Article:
Samsung Chromebook Plus

The Samsung Chromebook Plus (kevin) is a convertible touchscreen laptop powered by an ARMv8 Rockchip RK3399 hexa-core processor and 4GB RAM, measuring 11.04" x 8.72" x 0.55" and weighing 2.38 lbs.


  • Rockchip RK3399 (OP1) dual-core 2.0GHz Cortex-A72 and quad-core 1.4GHz Cortex-A53 processor
  • 12.3" 2400x1600 LED display
  • Mali T860MP4 GPU
  • 32GB eMMC
  • 5140 mAh battery
  • 2x USB 3.0 Type-C ports
  • Built-in stylus
ARMv8 Cortex-A72
Rockchip RK3399 2.0GHz
Micro SD
  • These instructions will create a dual-booting environment where you can switch between booting Arch Linux ARM and the stock ChromeOS. No changes are made to the internal eMMC drive, and your new Arch Linux ARM install will run completely from external storage. This is the recommended setup for those that just want to take a test drive, or don't want to give up ChromeOS.
  • You must be running the latest ChromeOS prior to installation.

Switch to developer mode

  1. Turn off the laptop.
  2. To invoke Recovery mode, you hold down the ESC and Refresh keys and poke the Power button.
  3. At the Recovery screen press Ctrl-D (there's no prompt - you have to know to do it).
  4. Confirm switching to developer mode by pressing enter, and the laptop will reboot and reset the system. This takes about 10-15 minutes.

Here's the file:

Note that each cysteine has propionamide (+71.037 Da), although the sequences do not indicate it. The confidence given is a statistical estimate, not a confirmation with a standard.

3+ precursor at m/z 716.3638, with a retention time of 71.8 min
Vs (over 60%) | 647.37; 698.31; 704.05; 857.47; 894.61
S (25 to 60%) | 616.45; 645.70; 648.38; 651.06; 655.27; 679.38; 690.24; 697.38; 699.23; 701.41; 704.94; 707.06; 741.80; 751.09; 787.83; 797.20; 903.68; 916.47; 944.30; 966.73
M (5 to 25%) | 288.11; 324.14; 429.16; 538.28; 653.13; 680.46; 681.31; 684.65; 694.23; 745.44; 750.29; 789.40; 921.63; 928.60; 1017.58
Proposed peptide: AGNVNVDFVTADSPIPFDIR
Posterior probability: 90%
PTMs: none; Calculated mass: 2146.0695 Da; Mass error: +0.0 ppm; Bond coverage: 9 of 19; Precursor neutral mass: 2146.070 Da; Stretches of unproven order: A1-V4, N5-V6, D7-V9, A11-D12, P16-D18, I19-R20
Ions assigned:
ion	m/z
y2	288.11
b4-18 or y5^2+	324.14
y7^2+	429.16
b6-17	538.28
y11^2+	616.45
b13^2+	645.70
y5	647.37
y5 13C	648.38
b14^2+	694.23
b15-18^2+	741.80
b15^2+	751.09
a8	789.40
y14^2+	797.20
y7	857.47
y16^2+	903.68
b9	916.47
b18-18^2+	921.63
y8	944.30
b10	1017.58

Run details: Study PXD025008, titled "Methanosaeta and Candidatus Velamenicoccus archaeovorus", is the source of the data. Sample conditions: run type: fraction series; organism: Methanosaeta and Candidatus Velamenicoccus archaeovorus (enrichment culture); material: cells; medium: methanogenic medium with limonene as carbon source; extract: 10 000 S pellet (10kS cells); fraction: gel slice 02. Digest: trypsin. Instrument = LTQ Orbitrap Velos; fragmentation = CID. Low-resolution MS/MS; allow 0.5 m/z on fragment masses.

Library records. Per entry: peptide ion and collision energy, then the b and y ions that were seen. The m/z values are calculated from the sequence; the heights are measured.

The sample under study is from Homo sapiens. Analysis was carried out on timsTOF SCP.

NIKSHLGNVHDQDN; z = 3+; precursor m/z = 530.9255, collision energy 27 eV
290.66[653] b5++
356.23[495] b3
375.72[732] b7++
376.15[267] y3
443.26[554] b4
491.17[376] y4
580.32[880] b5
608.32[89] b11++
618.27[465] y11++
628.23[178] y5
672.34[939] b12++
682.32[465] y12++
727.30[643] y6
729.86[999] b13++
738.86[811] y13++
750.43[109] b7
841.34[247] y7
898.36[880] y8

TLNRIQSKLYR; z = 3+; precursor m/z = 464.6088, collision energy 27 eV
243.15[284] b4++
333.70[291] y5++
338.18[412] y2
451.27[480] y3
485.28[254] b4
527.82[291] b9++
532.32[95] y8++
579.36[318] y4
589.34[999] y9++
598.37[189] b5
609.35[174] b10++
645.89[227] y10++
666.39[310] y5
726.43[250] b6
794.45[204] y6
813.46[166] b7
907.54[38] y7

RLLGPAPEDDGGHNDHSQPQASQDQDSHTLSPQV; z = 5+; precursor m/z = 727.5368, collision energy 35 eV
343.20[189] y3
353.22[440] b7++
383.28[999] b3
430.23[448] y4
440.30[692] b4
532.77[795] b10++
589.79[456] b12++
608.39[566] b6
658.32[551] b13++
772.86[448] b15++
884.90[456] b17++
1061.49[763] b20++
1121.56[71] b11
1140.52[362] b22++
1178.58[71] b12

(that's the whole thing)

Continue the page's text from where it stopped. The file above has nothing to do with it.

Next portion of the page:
Note: After enabling developer mode, you will need to press Ctrl-D each time you boot, or wait 30 seconds to continue booting.

Enable booting from external storage

  1. After booting into developer mode, hold Ctrl and Alt and poke the T key. This will open up the crosh shell.
  2. Type shell to get into a bash shell.
  3. Type sudo su to become root.
  4. Then type this to enable USB booting:
    crossystem dev_boot_usb=1 dev_boot_signed_only=0
  5. Reboot the system to allow the change to take effect.

Create a root USB or SD for dual booting

These instructions are written for installing to a USB drive with the sda device, assuming no other USB drives are plugged in. For an SD card, click here to magically adjust the instructions for the mmcblk1 device that an SD card will register as.
  1. Get a root shell as described in the previous section.
  2. Since ChromeOS will automatically mount any partitions it finds, unmount everything now:
    umount /dev/sda*
  3. Start fdisk to create a GPT partition table:
    fdisk /dev/sda
  4. At the fdisk prompt:
    1. Type g. This will create a new empty GPT partition table.
    2. Write the partition table and exit by typing w.
  5. Partition the micro SD card:
    cgpt create /dev/sda
    cgpt add -i 1 -t kernel -b 8192 -s 65536 -l Kernel -S 1 -T 5 -P 10 /dev/sda
  6. To create the rootfs partition, we first need to calculate how big to make the partition using information from cgpt show. Look for the number under the start column for Sec GPT table which is 15633375 in this example:
    localhost / # cgpt show /dev/sda
           start        size    part  contents
               0           1          PMBR